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July 23, 2009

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S. B.

I also read that same article a few weeks ago but I had trouble relating to it at all. "Getting away from it all" is certainly a common phrase and no doubt there are people who go on these landmark tours, since we see lots of ads for them. My personal observations over the years, however, have been much different. Out of the hundreds of people who've told me where/why they are traveling, I'd say pretty close to zero traveled to learn how people in other cultures think or to see landmarks or to get away from it all. Hence, I couldn't really relate to the article.

It seems like common reasons for travel are considerably less high-brow than you might expect. The most common reasons I've heard were actually pretty simple: Went to visit relatives or old friends. Went somewhere that is more suitable for my favorite hobby (e.g. fishing, sailing, hiking, horseback riding, etc). Went to visit my home country. Went somewhere that is currently less hot/cold. Went to a major sporting event or concert event. Went to visit my childhood neighborhood, my old college town, or the like. Went to the same place I enjoyed once before but took along new people to share it (e.g. children, new spouse, new friend, etc).

Although people suggest that in the abstract all of these sorts of items have technology and no-travel substitutes, I seriously doubt people would find them fulfilling themselves for their particular situation. If you like visiting your parents, and like to go fishing, and like the cool weather in Canada, then I don't think calling your parents on the phone and looking at fishing videos and turning down the air conditioning 5 degrees is going to cut it.

As for why some people REALLY like travel, I don't think that's associated with extraversion like many comments expressed. Isn't the "travel bug" most close associated with what psychologists call "openness"? (See: http://en.wikipedia.org/wiki/Openness_to_experience ) I certainly think so. The day before I travel somewhere on a reasonably long trip I am absolutely giddy. I can almost not contain myself thinking about the fact that I am going to be roaming around and experiencing new things. I'm not a highly extraverted person, but I'm way off the chart on the openness factor, and that is pretty consistent with the theory.

Retired Syd

@S.B. I love getting this type of comment that really gives me something more to think about. I think that's a great observation--while people that know me tend to think of me as an extrovert (because I talk a lot), I need a LOT of alone time to be happy--so think I'm really more of an introvert. And when it comes to travel, I don't generally engage people on more than a superficial level in my travels--so I agree, that probably doesn't account for the like or dislike of travel.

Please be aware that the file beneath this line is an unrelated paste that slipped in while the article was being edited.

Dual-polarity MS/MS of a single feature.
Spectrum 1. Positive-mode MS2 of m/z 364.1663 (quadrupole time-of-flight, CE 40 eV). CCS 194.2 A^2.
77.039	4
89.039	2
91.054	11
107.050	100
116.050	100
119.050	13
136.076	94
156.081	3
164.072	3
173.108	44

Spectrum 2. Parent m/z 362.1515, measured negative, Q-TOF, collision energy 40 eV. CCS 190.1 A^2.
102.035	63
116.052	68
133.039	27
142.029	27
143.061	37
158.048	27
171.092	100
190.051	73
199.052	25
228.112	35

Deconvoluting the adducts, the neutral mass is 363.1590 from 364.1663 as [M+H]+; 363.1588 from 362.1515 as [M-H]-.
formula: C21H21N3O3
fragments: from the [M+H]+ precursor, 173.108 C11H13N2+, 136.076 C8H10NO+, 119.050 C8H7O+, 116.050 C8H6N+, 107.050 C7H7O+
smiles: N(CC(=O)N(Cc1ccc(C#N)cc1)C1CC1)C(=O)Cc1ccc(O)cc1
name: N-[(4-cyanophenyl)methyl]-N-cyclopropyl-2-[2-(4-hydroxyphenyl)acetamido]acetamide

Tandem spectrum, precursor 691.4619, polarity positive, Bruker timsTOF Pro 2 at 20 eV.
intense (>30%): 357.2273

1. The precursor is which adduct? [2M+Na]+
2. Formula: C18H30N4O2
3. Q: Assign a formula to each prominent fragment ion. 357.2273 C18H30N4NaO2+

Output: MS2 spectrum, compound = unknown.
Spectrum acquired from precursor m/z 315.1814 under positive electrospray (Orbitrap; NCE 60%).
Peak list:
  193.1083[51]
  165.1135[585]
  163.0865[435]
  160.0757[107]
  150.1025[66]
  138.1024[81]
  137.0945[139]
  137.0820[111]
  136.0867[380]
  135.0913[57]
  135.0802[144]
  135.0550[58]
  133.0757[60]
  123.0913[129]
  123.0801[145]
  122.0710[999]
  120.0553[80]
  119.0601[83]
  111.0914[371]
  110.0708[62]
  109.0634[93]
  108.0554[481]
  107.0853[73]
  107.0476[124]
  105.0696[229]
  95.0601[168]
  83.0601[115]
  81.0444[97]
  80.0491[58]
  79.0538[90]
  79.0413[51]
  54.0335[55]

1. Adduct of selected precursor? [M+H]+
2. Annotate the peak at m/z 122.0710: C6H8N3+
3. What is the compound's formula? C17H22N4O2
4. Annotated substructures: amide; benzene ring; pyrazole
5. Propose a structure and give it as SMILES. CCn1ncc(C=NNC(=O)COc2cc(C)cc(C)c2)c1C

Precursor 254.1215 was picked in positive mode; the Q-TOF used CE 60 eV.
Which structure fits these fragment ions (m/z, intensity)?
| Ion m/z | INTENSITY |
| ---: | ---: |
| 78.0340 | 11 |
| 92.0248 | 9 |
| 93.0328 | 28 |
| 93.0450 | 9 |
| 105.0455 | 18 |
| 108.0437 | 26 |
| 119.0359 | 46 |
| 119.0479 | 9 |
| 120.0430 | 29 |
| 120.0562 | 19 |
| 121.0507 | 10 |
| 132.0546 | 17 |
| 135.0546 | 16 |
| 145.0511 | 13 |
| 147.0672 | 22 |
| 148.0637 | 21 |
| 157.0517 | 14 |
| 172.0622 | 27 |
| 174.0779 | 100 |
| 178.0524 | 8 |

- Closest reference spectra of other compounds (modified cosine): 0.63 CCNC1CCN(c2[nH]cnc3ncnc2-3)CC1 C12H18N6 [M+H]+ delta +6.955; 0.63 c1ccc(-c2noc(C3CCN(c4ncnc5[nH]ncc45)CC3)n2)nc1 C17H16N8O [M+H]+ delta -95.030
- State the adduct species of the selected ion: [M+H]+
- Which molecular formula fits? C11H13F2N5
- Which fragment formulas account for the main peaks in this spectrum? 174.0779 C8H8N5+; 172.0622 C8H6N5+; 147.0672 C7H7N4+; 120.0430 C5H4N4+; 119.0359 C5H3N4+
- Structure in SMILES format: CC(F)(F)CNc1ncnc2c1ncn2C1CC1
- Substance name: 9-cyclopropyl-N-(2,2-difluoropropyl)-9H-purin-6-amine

But the openness thing. It's made me think that not just enjoying travel but enjoying retirement may have more to do with openness. For the obvious reasons for travel, but also in retirement, you have to be open to new ways at looking at your life. After all those years of being "accountant", or "finance professional," you have to be open to listening to who you are and what you want to be doing without that role defining you anymore.

Thanks for your thoughtful comment.

RetiredAt47

I'm in the minority on this, but I dislike travel (business or "pleasure"). In fact, it thrills me that since I retired, I can no longer be sent on trips against my will.

That openness theory is interesting. I'd have to say I'm pretty low on the openness scale - routine and down-to-earth is a much better definition for me. And I'm an introvert as well (not shy at all, but really a homebody).

I do enjoy seeing new places and especially seeing different flora and fauna, so I will satisfy those needs with day trips or short weekend trips. But anything longer than that I just find myself thinking about wanting to get home.

However, I am loving early retirement, and I think not needing a travel budget helped me get here sooner.

Retired Syd

@RetiredAt47: Well you are definitely right about that travel budget part!

Sylvia

When I travel I discover as much about myself as I do about the places that I visit. You're right; that change of environment lets us find other ways of being, dig out parts of ourselves that might generally be dormant, and see new perspectives. I think that if I could I'd just travel all of the time. Is it tiring? For sure. Can it be frustrating? Indeed. But for me there's nothing that brings as much joy - in the anticipation, the experience, and the memories - as travel does. Keep on truckin' girl!

Nicole

So how do I (a woman like you, syd) work out this whole travel thing when they're in a relationship with a person like RetiredAt47?

I'm still wondering how to make THAT better.

*wimper, wimper*

Nicole

p.s you're coming to NY? Everyone always wants to come by me! :)

Retired Syd

@ Nicole: Wow, good question! But then again my favorite place to visit is NYC--so maybe I wouldn't be in such a hurry to leave if I were him either . . .

Nicole

Yeah I know, we're spoiled. Poor, but spoiled.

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Most women when they reach their retirement, they still want to go shopping. Actually, my grandma loves shopping. She helped my wife to choose best furniture for our home, and the other stuff. She's really cool!

-Gerry Bossier

Ann Hearn

Great blog! I am looking forward to the day that I will be able to travel. Thank you for another fun and interesting read.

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